During this time of year, as much as 75% of the local population simply disappears and will migrate to one region or another. This takes a huge toll on a lot of local businesses and is usually a “make it or break it time” for a lot of those small businesses. This time of year you can normally find great deals on pretty much anything you are looking for, from cars to an HVAC contract.
One day one of our friends gave us a ring who we’ve worked with in the past. They own a muffler shop here in South Florida and they, like many other businesses needed to make their phone ring.
A gang of us gathered in our company Skype group aka “#ballsohard” to discuss a buzz strategy.
We started asking questions:
This is one of the most important parts of figuring out a PPC campaign. During the strategy phase, you determine the overall demographics of your Facebook bid targeting.
Once we had answers to our questions, we were able to develop a customer profile (all of which we were able to do in under 20 minutes)
Customer #1 (campaign 1):
Customer #2 (campaign 2)
We wanted to make a landing page that made our visitor feel as though this landing page was specific just to them. Most importantly we wanted to make sure that the landing page matched the ad creative. There is no better way to scare off a customer than to create an inconsistent environment.
We crafted a quick landing page that looked something like this:
Over the past year, the Facebook advertising interface has gotten crazy with updates! We wanted to keep it super simple: pick some demographic information, write some creative text, and make some ads.
We created 2 campaigns with 10 ads each. Each ad varied having different creative text, headline, image, and slightly different demographic information.
2 Example Ads
Our first example ad (customer 1, campaign 1) targeted about 8,200 people. Relatively small but for small business advertising that is exactly what you want to try and do. By getting as specific as possible with location and demographic information, you increase your odds of conversions.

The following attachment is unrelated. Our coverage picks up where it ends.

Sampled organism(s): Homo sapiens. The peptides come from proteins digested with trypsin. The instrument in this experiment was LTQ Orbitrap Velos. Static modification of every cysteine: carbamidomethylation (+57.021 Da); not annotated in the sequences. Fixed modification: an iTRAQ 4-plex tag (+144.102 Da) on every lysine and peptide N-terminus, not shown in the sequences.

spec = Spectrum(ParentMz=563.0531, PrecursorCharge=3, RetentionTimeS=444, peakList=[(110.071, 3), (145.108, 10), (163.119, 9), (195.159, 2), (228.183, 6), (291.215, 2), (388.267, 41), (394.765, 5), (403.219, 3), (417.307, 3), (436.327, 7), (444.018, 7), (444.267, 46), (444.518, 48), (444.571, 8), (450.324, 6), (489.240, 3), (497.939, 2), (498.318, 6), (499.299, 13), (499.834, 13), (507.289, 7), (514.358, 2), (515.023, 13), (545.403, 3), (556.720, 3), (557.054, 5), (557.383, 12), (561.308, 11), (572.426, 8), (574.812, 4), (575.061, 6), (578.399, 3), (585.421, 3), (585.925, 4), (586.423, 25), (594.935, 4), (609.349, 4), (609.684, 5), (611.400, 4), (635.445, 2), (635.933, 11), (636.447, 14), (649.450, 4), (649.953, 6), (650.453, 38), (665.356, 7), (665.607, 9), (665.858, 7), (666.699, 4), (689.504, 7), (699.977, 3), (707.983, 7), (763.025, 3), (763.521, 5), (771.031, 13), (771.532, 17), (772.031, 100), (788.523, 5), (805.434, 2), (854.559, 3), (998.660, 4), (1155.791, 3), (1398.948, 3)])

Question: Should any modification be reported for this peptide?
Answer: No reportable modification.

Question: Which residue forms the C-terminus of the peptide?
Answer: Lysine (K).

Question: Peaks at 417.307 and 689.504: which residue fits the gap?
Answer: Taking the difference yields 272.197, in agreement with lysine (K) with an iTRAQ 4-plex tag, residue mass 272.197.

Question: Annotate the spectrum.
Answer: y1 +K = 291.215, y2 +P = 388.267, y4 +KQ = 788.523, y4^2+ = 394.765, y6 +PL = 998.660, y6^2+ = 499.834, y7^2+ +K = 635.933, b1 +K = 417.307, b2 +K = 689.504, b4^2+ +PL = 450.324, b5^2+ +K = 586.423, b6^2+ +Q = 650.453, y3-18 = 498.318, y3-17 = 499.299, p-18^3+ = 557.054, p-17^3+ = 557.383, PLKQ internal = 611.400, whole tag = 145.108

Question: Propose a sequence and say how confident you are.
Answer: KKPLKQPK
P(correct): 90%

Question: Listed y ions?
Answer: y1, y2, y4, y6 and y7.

Our second example ad (customer 2, campaign 2) targeted about 130,000 people. Much higher and riskier than the other one but we figured we may as well give it a shot.
After playing around with some really creative headlines and some cool images, we launched our campaigns.
We set our campaigns to run for the next 6 days (Monday – Saturday) from 9am-6pm. Since this was just a friendly campaign, we set our budget at $8 per day to start. We figured with clicks as low as $.10-20 we would hopefully get a few dozen clicks every day.
Ok they aren’t really shocking. Since we didn’t set up any call tracking, phone calls would be routed right to the mechanics office. For the next few days we simply “set it and forget it.” We disabled a few ads that weren’t getting any impressions and ramped up the ones that got a great CTR.
Ramping up ads that get a high CTR is a tried and true method of getting lower CPC (cost per click). Since our account also had a lot of history this made it a lot easier.
Within a few days, we were able to make his phone ring several times and sell several mufflers.
In total we spent probably only about an hour on this campaign total from setup to launch. Setting up small business advertising on Facebook has never been easier for the savvy small business owner. But beware, there are a number of options not mentioned here that could easily confuse someone trying this for the first time.
As mentioned, Facebook’s advertising interface can be very intimidating if you do not know what you are doing.
If you have any questions about Facebook advertising or anything related, don’t hesitate to reach out with any questions!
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